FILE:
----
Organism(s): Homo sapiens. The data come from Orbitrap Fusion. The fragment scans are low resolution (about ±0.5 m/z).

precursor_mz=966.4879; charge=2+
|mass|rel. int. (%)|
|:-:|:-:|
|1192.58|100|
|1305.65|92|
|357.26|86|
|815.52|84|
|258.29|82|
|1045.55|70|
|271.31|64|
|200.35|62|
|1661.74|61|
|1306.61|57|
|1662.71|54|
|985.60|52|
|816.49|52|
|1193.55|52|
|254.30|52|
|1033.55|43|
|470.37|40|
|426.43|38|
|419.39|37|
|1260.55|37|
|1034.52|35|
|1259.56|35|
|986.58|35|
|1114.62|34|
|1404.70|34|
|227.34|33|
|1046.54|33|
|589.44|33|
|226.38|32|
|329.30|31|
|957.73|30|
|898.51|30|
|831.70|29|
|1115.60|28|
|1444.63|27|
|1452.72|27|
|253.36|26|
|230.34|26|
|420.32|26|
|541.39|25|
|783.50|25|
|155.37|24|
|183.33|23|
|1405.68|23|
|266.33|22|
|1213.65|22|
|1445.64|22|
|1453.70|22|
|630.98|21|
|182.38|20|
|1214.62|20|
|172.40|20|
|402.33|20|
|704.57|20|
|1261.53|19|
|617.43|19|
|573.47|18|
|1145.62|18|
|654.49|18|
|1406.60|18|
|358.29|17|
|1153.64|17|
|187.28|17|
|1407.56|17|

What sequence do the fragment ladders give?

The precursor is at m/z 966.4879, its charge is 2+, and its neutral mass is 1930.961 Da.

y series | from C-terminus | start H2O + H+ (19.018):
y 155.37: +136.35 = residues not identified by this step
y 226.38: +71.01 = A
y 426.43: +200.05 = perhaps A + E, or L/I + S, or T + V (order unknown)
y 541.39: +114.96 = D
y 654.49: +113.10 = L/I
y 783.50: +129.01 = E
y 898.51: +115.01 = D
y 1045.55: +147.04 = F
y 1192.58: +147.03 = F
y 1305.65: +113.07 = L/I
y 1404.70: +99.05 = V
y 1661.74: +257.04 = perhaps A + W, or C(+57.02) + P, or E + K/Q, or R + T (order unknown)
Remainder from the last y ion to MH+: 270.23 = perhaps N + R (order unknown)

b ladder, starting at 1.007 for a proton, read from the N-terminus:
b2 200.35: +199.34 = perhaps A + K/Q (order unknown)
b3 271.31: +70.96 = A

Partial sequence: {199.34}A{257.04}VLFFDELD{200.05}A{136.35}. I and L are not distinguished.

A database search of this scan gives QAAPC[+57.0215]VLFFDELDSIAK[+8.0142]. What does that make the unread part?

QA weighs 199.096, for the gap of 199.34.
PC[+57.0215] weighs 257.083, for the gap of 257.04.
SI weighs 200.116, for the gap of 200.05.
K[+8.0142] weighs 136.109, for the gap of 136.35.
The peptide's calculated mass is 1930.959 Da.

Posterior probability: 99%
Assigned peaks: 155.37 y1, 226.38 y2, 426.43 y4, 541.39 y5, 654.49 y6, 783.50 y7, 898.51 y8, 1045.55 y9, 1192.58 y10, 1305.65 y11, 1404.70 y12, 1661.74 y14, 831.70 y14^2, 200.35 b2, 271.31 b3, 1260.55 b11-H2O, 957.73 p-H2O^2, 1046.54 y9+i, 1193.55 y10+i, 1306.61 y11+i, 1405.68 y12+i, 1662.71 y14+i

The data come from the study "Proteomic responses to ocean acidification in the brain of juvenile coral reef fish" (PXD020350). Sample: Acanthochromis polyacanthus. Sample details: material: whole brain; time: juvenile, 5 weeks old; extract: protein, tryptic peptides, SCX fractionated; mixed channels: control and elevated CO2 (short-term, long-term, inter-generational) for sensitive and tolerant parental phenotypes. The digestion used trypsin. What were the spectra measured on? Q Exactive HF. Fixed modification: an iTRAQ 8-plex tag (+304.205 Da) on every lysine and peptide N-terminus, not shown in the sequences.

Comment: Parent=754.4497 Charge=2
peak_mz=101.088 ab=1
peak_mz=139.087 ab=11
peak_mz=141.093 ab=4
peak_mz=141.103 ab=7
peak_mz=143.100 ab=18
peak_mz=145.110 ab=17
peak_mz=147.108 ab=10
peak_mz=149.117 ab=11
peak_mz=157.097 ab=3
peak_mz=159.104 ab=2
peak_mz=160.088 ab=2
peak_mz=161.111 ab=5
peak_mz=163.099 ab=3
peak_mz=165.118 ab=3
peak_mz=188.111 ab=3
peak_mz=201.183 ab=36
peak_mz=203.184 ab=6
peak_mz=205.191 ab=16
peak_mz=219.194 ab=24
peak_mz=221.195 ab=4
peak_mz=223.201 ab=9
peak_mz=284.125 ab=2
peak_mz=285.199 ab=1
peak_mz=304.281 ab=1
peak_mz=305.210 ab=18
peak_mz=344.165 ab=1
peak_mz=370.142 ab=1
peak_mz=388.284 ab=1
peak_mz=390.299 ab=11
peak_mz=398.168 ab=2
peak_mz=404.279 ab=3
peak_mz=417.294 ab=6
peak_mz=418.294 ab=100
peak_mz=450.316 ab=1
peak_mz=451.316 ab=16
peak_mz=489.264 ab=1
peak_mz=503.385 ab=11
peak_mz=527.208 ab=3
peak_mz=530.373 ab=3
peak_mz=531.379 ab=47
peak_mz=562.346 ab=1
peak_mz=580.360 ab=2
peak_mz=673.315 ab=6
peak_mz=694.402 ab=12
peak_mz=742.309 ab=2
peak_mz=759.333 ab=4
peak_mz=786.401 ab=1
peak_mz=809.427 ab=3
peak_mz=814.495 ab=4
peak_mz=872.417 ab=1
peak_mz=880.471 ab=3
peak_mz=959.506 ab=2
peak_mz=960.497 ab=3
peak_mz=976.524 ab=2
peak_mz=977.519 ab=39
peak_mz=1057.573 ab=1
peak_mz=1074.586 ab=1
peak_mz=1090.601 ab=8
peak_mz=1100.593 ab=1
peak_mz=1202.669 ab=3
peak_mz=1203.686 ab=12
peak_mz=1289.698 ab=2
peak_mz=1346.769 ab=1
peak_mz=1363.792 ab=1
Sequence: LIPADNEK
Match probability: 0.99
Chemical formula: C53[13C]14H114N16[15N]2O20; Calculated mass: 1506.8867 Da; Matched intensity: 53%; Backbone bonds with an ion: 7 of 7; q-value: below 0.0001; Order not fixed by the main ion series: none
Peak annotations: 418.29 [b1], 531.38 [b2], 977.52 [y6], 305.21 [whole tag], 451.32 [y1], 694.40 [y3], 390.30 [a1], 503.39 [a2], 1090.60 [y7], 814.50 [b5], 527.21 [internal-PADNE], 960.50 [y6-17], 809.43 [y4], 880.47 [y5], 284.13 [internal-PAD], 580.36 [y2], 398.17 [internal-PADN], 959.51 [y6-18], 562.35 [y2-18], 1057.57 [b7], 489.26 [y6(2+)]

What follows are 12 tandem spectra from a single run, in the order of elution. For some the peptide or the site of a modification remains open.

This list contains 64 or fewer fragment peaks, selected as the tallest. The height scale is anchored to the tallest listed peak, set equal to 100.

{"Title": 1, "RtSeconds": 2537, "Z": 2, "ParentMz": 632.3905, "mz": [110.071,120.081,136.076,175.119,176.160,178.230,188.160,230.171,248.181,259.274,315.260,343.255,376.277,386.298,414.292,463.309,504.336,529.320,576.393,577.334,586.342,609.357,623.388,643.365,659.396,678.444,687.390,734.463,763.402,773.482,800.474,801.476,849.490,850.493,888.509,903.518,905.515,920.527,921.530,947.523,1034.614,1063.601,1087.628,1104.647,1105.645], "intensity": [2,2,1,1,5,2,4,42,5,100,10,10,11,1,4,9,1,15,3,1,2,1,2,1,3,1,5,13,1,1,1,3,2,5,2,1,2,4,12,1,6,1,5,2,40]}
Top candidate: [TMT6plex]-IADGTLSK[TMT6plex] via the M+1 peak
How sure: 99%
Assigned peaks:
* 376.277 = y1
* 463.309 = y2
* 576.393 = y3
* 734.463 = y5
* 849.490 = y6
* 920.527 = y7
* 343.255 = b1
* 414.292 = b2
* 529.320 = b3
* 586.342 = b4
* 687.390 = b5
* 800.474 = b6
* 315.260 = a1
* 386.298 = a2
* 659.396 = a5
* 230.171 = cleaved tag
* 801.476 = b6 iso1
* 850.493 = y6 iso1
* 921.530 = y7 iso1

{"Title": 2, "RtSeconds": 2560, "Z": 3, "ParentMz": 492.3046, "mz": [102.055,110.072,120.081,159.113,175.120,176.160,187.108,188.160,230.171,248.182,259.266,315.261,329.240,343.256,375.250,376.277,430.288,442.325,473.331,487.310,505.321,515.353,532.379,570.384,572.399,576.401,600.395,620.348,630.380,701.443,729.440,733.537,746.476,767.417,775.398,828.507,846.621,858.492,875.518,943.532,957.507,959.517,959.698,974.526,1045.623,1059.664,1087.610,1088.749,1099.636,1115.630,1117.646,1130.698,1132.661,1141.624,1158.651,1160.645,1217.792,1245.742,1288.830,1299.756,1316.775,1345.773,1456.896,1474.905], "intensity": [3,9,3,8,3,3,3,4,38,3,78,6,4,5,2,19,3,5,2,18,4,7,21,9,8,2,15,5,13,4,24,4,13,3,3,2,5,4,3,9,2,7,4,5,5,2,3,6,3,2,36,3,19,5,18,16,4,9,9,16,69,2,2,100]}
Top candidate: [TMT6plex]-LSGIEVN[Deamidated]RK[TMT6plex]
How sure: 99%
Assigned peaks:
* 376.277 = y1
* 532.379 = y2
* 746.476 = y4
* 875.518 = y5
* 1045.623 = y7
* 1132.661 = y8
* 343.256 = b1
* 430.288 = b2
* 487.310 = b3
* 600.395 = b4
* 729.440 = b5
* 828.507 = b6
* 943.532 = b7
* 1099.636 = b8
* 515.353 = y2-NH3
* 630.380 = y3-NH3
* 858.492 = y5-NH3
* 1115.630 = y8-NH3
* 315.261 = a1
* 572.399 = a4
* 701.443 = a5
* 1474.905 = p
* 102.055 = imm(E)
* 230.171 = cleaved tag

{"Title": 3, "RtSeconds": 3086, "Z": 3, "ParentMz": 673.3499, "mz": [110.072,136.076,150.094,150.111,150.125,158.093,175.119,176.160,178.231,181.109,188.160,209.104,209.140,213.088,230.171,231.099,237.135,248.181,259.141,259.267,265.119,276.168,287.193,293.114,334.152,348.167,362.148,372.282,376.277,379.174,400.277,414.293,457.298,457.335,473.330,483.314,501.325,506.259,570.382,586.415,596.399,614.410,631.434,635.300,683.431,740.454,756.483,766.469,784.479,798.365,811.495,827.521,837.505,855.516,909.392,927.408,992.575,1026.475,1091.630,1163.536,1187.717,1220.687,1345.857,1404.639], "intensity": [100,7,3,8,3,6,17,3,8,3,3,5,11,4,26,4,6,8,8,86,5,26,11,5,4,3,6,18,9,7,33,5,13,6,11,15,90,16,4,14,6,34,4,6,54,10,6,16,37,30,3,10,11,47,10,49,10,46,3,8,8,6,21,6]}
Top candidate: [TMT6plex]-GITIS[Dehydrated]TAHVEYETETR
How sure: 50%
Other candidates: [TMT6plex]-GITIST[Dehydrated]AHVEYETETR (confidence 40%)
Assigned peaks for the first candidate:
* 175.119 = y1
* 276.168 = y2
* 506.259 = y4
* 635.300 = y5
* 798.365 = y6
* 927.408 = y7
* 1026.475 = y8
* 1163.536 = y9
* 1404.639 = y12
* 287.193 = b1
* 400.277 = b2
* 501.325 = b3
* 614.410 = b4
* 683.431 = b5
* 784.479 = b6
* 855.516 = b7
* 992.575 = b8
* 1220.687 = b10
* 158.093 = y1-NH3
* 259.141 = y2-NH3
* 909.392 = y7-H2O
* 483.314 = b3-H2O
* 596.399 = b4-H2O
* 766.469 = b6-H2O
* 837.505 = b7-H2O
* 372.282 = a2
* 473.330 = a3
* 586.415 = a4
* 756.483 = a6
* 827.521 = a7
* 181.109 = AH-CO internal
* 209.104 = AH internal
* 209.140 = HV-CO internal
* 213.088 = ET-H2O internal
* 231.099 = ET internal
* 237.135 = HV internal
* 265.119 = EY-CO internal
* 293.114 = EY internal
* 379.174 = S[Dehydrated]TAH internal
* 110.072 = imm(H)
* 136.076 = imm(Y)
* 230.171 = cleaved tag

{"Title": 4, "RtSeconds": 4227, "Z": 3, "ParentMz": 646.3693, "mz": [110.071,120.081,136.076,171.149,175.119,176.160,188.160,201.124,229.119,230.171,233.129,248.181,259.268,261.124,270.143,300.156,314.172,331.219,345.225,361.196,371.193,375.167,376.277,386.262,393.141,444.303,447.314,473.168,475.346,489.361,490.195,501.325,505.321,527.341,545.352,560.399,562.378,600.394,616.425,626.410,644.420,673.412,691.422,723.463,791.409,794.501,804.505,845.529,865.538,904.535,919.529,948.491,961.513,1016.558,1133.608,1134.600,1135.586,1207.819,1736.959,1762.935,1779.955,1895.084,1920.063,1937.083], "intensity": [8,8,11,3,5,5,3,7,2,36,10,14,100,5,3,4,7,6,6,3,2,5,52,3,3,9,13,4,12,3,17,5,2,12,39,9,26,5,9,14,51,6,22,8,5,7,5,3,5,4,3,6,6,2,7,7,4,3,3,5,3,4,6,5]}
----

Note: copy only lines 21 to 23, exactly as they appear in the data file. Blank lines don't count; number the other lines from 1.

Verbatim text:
|470.37|40|
|426.43|38|
|419.39|37|